Thoughtful, detailed coverage of the Mac, iPhone, and iPad, plus the best-selling Take Control ebooks.

 

 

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Opening a Folder from the Dock

Sick of the dock on Mac OS X Leopard not being able to open folders with a simple click, like sanity demands and like it used to be in Tiger? You can, of course click it, and then click again on Open in Finder, but that's twice as many clicks as it used to be. (And while you're at it, Control-click the folder, and choose both Display as Folder and View Content as List from the contextual menu. Once you have the content displaying as a list, there's an Open command right there, but that requires Control-clicking and choosing a menu item.) The closest you can get to opening a docked folder with a single click is Command-click, which opens its enclosing folder. However, if you instead put a file from the docked folder in the Dock, and Command-click that file, you'll see the folder you want. Of course, if you forget to press Command when clicking, you'll open the file, which may be even more annoying.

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Chapter 9 of “Take Control of OS X Server” Now Available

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I’ve been editing along in Charles Edge’s “Take Control of OS X Server” so far with a certain amount of knowledge, since I’ve used OS X Server in the distant past and have run Internet servers for decades. But this week’s installment, Chapter 9, “Mobile Device Management,” was an eye-opener for me. The Profile Manager service in OS X Server is one of the more complex — and more useful! — features of OS X Server, since it enables system administrators to configure multiple iOS devices or Macs with consistent settings and policies, something I’ve never had a chance to play with before.

The list of settings that can be pushed wirelessly to a fleet of iPads, for instance, is huge, and it’s something that any organization with a collection of devices should be using. Among much else, you can use it to push apps and Web clips to devices, set and enforce passcode policies, configure email settings, set device restrictions, and even remotely unlock, lock, or wipe devices.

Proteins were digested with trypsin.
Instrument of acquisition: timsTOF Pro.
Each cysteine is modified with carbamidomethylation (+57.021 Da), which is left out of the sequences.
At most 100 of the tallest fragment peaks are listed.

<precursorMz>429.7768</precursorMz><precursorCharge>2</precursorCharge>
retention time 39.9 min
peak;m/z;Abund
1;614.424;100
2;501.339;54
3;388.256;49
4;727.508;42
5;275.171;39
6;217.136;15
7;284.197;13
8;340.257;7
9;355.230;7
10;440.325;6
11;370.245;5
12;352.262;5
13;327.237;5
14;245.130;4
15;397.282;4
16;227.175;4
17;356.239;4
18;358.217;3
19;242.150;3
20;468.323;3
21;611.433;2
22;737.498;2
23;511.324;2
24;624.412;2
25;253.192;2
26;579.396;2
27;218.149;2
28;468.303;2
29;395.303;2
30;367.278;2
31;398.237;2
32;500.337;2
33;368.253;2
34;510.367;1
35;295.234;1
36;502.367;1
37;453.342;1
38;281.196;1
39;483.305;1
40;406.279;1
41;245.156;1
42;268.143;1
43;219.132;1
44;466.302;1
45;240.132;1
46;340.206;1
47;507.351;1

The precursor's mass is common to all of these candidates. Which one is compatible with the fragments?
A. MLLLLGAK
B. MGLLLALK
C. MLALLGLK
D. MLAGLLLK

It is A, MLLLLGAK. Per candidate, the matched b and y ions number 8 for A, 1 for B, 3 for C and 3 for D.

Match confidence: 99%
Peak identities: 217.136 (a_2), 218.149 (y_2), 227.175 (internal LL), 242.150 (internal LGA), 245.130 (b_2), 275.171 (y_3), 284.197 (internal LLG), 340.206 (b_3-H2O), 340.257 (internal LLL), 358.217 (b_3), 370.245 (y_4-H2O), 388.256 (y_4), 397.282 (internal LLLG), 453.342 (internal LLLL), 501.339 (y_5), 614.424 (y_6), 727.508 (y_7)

Charles starts out by walking readers through enabling Profile Manager, which is a bit more involved than many other services in OS X Server. The next step is to enroll devices in Profile Manager, and once that’s done, Charles explains how to manage those devices, which takes place in a Web-based portal, rather than in the Server app. It’s not hard, but you’ll spend some time wrapping your head around all the options and determining what settings and policies you wish to distribute.

We encourage everyone to read the first two chapters of “Take Control of OS X Server” to see where the book is going — all subsequent chapters are available only to TidBITS members for now. If you have already joined the TidBITS membership program, log in to the TidBITS site using the email address from which you joined. The full ebook of “Take Control of OS X Server” will be available for purchase by everyone in PDF, EPUB, and Mobipocket (Kindle) formats once it’s complete. Published chapters include:

Publishing this book in its entirety for TidBITS members as it’s being written is just one of the ways we thank TidBITS members for their support. We hope it encourages those of you who have been reading TidBITS for free for years to help us continue to bring you more of the professionally written and edited articles you’ve become accustomed to each week. For more details on what the membership program means to us, see “Support TidBITS in 2014 via the TidBITS Membership Program” (9 December 2013).

 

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